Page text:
Monday, June 29, 2020

A Woman of No Importance: The Untold Story of the American Spy Who Helped Win World War II

Hello! Thought I'd pop in here and share my thoughts about my most recent read: A Woman of No Importance: The Untold Story of the American Spy Who Helped Win World War II by Sonia Purnell.



My mom came to visit me, to help with our recent move, and on her way over she bought this book in the airport. She read it while she was here and kept telling us how Virginia Hall's life was SO compelling. When she was packing her bags I asked her to leave the book behind, so that I could read it. And because she cares more about my feelings than about the refund she would get if she returned it, she left it behind. Yay for moms!

This book covers Virginia's life from early childhood through death. I would say the main focus of the book is her time as a spy in WWII. But I really did feel like the pre- and post-war parts of the book helped enrich her story. The amount of research that went into this book was so impressive to me.

The basic idea is this: a young woman from Baltimore's society would like to become a US Ambassador. However, that just isn't done in these times, and especially not if you have a wooden leg, as she does. Her political savvy, love of Europe, and drive to find purpose in life can't be denied, though! They lead her to become the first Allied woman to be deployed behind enemy lines. She works tirelessly for years. Her work "helps light the flame of the French Resistance" to Nazi control, and she becomes a legend. I mean, literally. Events from her actual life have been put into WWII books and movies abundantly. From finding out how people on the streets feel, to rescuing prisoners from prison, to organizing munitions drops, she did it all.

I would rate the writing quality very high. I was able to keep really good track of the people in the story, thanks to deft writing. I struggled to get the feel of the book at first -- I've read far more memoirs than biographies. My initial reaction was an echo of a high school English teacher: "All this author does is tell. Where's the showing?" However, I knew the book would be good (Thanks, Mom!) and soon grew accustomed to the style. I really ended up feeling like I knew these people, by the end of the book.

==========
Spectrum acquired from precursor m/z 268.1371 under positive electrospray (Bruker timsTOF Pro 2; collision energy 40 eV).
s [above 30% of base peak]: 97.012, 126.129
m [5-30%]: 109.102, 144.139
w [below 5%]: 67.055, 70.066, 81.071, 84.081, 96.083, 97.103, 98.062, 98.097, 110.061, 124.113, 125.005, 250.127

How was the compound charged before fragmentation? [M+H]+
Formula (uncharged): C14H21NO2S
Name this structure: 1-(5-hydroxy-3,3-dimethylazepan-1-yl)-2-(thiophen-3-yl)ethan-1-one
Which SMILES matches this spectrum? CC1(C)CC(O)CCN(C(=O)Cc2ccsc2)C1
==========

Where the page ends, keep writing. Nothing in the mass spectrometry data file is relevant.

One of my outstanding impressions of the book was about how much Virginia worked. She complained about people who wanted glory and were unwilling to "put in the work" -- that made me take a look at myself. Do I put in the work?

I read this book at a really wonderful time. Reading about WWII helped me to remember just how good I have it right now, and enabled me to practice a little more gratitude for my current daily life.

I recommend this book. It is written for an adult audience and I think that is on the mark. However, I personally wouldn't have a problem with my high schooler reading it, if they wanted to. There is a paragraph I skipped (the description of some of the ways that Nazis tortured prisoners began to make my stomach turn), but other than that no graphic descriptions of violence, no swearing. There is some sexual content -- talk of mistresses, prostitutes, and a brothel, but no explicit sexual content.

Virginia Hall really paved a way for women in undercover work, and her story was enthralling.


1 comment:

  1. Thanks for the review! I'm definitely going to add this one to my list. I used to say historical fiction was my favorite genre but, while I still like it a lot, I'm loving reading about the experiences of real people in history lately.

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